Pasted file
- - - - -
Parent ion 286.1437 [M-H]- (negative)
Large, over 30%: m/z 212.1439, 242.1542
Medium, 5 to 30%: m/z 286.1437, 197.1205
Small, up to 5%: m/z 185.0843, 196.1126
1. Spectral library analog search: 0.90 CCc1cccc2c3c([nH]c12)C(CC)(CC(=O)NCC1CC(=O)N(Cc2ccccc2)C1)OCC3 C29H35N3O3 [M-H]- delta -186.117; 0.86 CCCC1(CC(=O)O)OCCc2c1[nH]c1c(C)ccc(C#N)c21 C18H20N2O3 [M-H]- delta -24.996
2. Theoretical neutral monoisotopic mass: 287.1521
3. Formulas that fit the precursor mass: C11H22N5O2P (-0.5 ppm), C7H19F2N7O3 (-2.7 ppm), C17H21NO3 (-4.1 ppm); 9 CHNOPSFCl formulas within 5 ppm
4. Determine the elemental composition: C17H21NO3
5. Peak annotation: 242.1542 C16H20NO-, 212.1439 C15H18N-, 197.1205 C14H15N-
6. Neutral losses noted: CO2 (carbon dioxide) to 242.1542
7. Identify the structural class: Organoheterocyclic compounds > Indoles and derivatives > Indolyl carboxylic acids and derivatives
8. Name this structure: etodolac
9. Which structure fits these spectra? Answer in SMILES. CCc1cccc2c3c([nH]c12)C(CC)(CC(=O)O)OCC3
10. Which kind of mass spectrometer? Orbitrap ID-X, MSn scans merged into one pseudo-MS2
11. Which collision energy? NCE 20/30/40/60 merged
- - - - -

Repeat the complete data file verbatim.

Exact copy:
Parent ion 286.1437 [M-H]- (negative)
Large, over 30%: m/z 212.1439, 242.1542
Medium, 5 to 30%: m/z 286.1437, 197.1205
Small, up to 5%: m/z 185.0843, 196.1126
1. Spectral library analog search: 0.90 CCc1cccc2c3c([nH]c12)C(CC)(CC(=O)NCC1CC(=O)N(Cc2ccccc2)C1)OCC3 C29H35N3O3 [M-H]- delta -186.117; 0.86 CCCC1(CC(=O)O)OCCc2c1[nH]c1c(C)ccc(C#N)c21 C18H20N2O3 [M-H]- delta -24.996
2. Theoretical neutral monoisotopic mass: 287.1521
3. Formulas that fit the precursor mass: C11H22N5O2P (-0.5 ppm), C7H19F2N7O3 (-2.7 ppm), C17H21NO3 (-4.1 ppm); 9 CHNOPSFCl formulas within 5 ppm
4. Determine the elemental composition: C17H21NO3
5. Peak annotation: 242.1542 C16H20NO-, 212.1439 C15H18N-, 197.1205 C14H15N-
6. Neutral losses noted: CO2 (carbon dioxide) to 242.1542
7. Identify the structural class: Organoheterocyclic compounds > Indoles and derivatives > Indolyl carboxylic acids and derivatives
8. Name this structure: etodolac
9. Which structure fits these spectra? Answer in SMILES. CCc1cccc2c3c([nH]c12)C(CC)(CC(=O)O)OCC3
10. Which kind of mass spectrometer? Orbitrap ID-X, MSn scans merged into one pseudo-MS2
11. Which collision energy? NCE 20/30/40/60 merged